A Man who lives this life in its perfection, as it has here been shown, and who is offering up his whole life, and all his works, to the worship and praise of God, and who wills and loves God above all things, is often stirred by a desire to see, to know, and to prove what, in Himself, this Bridegroom Christ is; Who for man's sake became man and laboured in love unto death, and delivered us from sin and the devil, and has given us Himself and His grace, and left us His sacraments, and has promised us His kingdom and Himself as an eternal wage; Who also gives us all that is needful for the body, and inward consolation and sweetness, and innumerable gifts of all kinds, according to the needs of each.
When a man beholds all this, he feels an unmeasured impulse to see Christ his Bridegroom, and to know Him as He is in Himself. Though he knows Him in His works, this does not seem to him enough. Then he must do as the publican Zaccheus did, who longed to see Jesus, who He was. He must run before the crowd, that is the multiplicity of creatures; for these make us so little and so low that we cannot see God. And he must climb up into the tree of faith, which grows from above downwards, for its roots are in the Godhead. This tree has twelve branches, which are the twelve articles of faith. The lower speak of the Divine Humanity, and of those things which belong to our salvation of soul and of body. The upper part of the tree tells of the Godhead, of the Trinity of Persons, and of the Unity of the Nature of God. And the man must cling to that unity, in the highest part of the tree; for there it is that Jesus must pass with all His gifts.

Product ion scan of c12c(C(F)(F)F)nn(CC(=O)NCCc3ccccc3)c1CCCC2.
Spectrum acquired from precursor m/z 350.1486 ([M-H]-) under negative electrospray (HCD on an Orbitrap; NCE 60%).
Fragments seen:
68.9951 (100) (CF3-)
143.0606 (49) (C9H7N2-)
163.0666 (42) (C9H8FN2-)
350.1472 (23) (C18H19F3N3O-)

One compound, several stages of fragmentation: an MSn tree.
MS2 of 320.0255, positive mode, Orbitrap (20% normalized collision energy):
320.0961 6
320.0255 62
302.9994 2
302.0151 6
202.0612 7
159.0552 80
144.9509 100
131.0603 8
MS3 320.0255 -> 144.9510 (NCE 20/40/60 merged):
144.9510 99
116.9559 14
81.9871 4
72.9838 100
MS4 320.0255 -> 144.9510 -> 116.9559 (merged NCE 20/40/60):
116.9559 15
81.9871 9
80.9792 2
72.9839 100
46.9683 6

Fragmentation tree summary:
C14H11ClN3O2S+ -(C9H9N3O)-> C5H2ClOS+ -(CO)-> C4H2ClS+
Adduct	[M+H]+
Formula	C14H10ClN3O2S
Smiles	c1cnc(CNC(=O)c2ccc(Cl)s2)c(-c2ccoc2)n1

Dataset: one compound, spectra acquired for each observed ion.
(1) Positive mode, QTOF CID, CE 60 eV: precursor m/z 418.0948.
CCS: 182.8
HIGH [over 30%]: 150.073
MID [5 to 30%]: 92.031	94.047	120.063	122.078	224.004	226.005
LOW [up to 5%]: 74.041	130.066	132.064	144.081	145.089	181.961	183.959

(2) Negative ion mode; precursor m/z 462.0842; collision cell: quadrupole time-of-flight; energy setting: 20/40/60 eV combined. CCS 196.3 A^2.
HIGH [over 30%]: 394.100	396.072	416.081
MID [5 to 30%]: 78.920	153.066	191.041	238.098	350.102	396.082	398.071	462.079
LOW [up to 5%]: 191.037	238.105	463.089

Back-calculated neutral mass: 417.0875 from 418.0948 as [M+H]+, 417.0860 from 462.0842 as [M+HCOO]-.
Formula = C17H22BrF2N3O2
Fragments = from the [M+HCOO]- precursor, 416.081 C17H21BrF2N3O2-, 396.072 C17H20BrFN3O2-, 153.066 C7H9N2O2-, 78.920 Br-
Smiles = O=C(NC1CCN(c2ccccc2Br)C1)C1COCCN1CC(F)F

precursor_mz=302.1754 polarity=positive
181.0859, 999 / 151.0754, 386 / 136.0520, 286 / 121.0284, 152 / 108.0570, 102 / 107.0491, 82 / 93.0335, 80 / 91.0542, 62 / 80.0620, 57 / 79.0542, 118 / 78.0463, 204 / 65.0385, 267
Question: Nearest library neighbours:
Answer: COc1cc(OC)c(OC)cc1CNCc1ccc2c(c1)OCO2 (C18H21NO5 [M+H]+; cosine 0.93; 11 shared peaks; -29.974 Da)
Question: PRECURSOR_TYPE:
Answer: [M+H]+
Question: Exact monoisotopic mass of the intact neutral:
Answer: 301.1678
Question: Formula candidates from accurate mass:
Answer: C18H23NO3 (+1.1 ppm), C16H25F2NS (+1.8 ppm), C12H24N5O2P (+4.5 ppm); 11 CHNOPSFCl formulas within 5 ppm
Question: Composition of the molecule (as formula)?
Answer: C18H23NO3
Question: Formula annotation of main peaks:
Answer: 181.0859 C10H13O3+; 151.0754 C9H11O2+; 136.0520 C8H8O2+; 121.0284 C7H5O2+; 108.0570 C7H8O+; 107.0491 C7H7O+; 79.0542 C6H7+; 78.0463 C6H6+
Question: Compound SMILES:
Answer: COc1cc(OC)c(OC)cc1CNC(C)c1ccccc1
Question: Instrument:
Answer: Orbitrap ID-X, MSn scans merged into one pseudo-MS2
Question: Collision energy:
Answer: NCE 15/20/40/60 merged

Here comes Jesus, and sees the man, and shows to him, in the light of faith, that He is according to His Godhead immeasurable and incomprehensible and inaccessible and abysmal, transcending every created light and every finite conception. And this is the highest knowledge of God which any man may have in the active life: that he should confess in this light of faith that God is incomprehensible and unknowable. And in this light Christ says to man's desire: Make haste and come down, for to-day I must abide at thy house. This hasty descent, to which he is summoned by God, is nothing else than a descent through desire and through love into the abyss of the Godhead, which no intelligence can reach in the created light. But where intelligence remains without, desire and love go in. When the soul is thus stretched towards God, by intention and by love, above everything that it can understand, then it rests and dwells in God, and God in it. When the soul climbs with desire above the multiplicity of creatures, and above the works of the senses, and above the light of nature, then it meets Christ in the light of faith, and becomes enlightened, and confesses that God is unknowable and incomprehensible. When it stretches itself with longing towards this incomprehensible God, then it meets Christ, and is filled with His gifts. And when it loves and rests above all gifts, and above itself, and above all creatures, then it dwells in God, and God dwells in it.
This is the way in which we shall meet Christ on the summit of the active life. When you have laid the foundation of righteousness, charity, and humility; and have established on it a dwelling-place, that is, those virtues which have been named heretofore; and have met Christ through faith, by intention and by love; then you dwell in God and God dwells in you, and you possess the true active life.
And this was the first of which we would speak.
The end of the first book